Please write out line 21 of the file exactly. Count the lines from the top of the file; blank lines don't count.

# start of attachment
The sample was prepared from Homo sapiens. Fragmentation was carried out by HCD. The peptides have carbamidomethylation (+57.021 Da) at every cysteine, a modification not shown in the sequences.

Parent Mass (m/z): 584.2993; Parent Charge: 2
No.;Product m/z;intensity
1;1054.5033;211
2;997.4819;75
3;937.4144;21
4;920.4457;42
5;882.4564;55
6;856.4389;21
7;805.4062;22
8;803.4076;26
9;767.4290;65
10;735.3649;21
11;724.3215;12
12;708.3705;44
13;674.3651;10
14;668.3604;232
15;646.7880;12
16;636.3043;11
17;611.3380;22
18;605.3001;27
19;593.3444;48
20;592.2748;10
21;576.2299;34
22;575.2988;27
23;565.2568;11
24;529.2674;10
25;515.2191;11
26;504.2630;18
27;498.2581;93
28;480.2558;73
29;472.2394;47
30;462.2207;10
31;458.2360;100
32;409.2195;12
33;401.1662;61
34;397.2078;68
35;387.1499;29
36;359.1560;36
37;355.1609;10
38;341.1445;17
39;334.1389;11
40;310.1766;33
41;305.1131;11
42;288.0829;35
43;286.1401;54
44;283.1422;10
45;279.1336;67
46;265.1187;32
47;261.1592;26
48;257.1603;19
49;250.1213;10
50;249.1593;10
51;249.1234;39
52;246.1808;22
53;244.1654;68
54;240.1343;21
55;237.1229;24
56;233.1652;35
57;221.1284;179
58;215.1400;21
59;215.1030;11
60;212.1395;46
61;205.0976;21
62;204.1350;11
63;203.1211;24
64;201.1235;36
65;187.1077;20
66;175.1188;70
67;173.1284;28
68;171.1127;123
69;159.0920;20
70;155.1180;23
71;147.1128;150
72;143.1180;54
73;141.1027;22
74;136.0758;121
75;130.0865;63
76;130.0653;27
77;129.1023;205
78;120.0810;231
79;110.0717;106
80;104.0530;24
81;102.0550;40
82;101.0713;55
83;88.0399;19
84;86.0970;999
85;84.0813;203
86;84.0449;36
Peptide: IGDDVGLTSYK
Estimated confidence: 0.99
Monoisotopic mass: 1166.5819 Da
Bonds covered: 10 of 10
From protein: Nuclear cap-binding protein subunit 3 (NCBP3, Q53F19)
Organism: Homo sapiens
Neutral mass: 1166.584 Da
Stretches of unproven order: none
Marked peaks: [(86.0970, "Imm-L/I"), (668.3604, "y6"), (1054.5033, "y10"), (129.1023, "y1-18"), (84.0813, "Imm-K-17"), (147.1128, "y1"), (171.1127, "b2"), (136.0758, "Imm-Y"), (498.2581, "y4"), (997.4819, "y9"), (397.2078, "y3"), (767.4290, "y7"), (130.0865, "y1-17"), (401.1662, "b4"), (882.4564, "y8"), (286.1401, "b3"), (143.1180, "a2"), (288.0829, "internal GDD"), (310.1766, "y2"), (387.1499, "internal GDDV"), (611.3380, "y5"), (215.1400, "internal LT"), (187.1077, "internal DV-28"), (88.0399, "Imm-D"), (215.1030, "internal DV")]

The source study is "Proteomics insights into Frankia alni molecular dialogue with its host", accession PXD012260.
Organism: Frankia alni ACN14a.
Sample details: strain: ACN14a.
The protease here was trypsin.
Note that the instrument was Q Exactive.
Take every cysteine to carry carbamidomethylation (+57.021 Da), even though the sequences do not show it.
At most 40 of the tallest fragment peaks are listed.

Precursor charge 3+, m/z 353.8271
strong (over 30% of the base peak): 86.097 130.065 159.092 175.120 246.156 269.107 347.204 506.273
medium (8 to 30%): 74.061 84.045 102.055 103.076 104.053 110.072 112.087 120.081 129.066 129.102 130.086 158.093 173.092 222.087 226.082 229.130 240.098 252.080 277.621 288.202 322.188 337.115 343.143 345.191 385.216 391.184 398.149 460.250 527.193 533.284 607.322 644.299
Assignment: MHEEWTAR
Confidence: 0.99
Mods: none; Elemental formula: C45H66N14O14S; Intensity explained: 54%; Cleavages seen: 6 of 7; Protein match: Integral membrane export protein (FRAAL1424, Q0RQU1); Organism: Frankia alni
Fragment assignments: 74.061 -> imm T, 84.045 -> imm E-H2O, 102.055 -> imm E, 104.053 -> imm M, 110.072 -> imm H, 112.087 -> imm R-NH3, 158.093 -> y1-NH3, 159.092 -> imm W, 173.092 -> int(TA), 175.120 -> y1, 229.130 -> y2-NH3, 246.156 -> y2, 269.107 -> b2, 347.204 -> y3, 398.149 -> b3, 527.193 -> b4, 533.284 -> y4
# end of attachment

18;605.3001;27